Buckwheat Zydeco

Tomorrow Recordings, 1997

REVIEW BY: Christopher Thelen


It's freezing here in Chicago. We were hit with our second-worst snowfall ever last week, and as I look out the window (at least what I can still see through), another couple of inches of the cold white stuff is falling. I can only wear so many sweaters before I get tired of them, and my prized sweatshirt from "The Score" is in need of a serious washing. (Thanks, Susan D. - I haven't forgotten.) I'm down to my last packet of Swiss Miss, and I need something to seriously warm me up.

Thank you, Buckwheat Zydeco, for being in the right place at the right time. Stanley Dural, Jr. and company have been playing this spicy Southern music for years, and their latest release Trouble is just the thing needed to warm the blood at this time of year. While zydeco is an acquired taste, after a few listens to this disc, you'll discover there's a party going on every time you pop this disc into the stereo.my_heart_sings_the_harmony_web_ad_alt_250

Zydeco could be described in a sense as a Louisiana version of the blues - namely, it's a very emotionally charged form of music that has a certain rhythmic pattern to it (though I'd stop at comparing it to the 12-bar pattern best known in the blues). But while the blues can bring out both the strongest highs and deepest lows in a person, the prime aim of zydeco is to celebrate life, something Dural and company do extraordinarily well.

The opening track, "Put It In The Pocket," exemplifies this upbeat feeling; you can almost see Dural on the accordion and Hammond attacking the music with gusto. (All the other members of Buckwheat Zydeco also put a lot of feeling into their performances, and while I won't go into a "grocery list" of the other musicians, they all deserve pats on the back.) The only complaint I have with this particular track is I wish there had been more lyrical development; the same basic phrase is repeated throughout the song.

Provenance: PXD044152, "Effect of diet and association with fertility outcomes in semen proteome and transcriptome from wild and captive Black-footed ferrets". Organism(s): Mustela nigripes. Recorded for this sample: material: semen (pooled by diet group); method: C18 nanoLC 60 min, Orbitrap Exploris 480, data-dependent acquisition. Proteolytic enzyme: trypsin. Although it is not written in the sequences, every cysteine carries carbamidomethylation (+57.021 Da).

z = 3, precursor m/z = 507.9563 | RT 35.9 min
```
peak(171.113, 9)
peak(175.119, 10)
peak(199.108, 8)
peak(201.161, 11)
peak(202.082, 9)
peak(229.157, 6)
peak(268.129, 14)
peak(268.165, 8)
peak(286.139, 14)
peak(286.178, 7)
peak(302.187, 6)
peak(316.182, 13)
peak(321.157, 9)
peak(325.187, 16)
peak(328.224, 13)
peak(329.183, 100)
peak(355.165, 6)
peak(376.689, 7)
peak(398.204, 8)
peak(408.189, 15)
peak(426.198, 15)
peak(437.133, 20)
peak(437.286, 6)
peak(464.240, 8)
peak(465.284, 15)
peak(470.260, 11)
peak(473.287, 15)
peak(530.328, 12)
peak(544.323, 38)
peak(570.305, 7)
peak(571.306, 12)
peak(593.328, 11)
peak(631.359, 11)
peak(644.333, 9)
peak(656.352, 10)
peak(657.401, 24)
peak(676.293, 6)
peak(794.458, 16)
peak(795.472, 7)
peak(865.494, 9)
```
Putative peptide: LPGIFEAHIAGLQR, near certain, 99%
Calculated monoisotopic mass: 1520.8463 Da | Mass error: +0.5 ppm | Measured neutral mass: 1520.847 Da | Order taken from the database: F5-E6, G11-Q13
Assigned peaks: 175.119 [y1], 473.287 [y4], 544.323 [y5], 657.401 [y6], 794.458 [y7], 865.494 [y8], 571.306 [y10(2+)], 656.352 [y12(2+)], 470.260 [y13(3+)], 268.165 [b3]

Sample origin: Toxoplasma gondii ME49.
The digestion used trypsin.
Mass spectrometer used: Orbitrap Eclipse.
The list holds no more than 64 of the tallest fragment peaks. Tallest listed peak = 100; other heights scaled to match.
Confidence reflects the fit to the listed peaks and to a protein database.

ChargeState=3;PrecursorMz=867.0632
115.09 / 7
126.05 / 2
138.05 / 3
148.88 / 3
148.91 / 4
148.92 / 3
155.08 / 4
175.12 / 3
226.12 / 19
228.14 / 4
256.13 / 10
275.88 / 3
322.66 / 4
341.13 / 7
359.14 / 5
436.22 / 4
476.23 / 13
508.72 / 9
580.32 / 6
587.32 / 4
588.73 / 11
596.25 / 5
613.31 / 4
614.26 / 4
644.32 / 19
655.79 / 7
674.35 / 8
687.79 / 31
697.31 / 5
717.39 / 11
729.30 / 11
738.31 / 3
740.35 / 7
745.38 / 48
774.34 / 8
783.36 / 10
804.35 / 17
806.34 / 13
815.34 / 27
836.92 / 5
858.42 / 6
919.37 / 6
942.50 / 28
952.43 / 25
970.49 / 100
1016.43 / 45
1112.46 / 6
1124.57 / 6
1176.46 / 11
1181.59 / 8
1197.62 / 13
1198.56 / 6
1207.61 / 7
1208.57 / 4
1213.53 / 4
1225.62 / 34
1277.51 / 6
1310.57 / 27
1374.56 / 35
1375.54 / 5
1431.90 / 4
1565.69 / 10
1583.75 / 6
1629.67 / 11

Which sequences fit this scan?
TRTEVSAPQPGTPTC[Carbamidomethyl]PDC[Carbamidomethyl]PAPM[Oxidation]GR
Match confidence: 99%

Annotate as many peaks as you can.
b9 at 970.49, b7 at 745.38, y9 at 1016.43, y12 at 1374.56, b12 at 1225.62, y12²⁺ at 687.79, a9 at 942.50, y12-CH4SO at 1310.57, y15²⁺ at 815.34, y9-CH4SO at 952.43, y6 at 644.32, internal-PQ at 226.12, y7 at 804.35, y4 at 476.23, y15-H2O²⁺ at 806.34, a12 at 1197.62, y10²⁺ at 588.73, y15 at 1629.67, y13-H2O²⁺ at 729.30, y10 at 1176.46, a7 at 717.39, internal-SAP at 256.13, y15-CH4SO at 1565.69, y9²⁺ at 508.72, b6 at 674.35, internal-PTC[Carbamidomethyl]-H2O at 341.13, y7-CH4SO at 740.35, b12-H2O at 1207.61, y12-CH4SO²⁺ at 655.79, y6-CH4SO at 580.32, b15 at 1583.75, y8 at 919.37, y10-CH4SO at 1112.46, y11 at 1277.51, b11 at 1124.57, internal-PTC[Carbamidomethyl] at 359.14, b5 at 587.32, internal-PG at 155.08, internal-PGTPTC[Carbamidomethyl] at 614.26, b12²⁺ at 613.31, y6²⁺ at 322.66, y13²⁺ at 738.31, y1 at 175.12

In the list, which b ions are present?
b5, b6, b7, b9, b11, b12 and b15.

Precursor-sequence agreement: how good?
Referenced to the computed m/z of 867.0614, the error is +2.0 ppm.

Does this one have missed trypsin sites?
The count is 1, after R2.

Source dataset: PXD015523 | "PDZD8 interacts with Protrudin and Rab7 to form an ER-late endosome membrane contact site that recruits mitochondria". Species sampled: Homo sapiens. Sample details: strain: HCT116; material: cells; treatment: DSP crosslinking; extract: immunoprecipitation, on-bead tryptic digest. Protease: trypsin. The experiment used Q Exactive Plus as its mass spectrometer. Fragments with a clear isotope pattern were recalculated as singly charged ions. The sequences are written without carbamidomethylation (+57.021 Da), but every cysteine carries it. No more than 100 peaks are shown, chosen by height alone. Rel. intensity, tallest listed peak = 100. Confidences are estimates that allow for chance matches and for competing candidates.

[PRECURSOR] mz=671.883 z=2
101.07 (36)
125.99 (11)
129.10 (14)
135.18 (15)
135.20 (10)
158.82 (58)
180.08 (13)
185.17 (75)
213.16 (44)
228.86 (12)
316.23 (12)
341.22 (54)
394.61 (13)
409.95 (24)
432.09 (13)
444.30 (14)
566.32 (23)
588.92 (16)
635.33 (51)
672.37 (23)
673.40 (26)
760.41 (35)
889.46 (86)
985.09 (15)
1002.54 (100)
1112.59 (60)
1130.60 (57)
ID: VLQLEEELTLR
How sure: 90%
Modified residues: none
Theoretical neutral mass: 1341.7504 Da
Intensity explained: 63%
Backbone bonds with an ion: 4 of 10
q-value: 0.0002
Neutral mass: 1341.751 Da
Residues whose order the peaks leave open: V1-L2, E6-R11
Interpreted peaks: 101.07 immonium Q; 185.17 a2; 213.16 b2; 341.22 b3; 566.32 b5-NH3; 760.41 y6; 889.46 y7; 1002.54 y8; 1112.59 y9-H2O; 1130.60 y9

However, Dural and crew prove that Trouble is not the ideal title for this disc as they plow through the remaining nine songs almost effortlessly, as if you had walked in on a shrimp bake in the middle of the party. From the French-tinged "Allons A Boucherie" to the all-out rollicking numbers like "Trouble" and "Hard To Stop," Buckwheat Zydeco successfully show that zydeco is a genre of music whose potential has yet to be tapped. (Paul Simon tried to bring attention to it via a cut on Graceland.)

Even to the point where Robert Johnson's blues classic "Crossroads" is covered, Dural and company make a strong case for zydeco to gain wider commercial attention. And for an album that almost never saw the light of day due to problems with his former label, I'd say the case is almost air-tight in favor of Buckwheat Zydeco.

But this is a form of music that you have to spend some time with in order to appreciate fully, and I wonder if many listeners would have the kind of time required to dedicate towards Trouble. Sure, you can enjoy the album on a more simplistic level after only one listen - but I guess that would be like eating only one shrimp at the party when there's plenty more to enjoy.

Trouble is the strongest argument yet that Buckwheat Zydeco have made to become the leaders in their musical field. Here's hoping that they gain a wider audience with this one - and that some people will be willing to take a chance on this mini-party.

Rating: A-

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© 1999 Christopher Thelen and The Daily Vault. All rights reserved. Review or any portion may not be reproduced without written permission. Cover art is the intellectual property of Tomorrow Recordings, and is used for informational purposes only.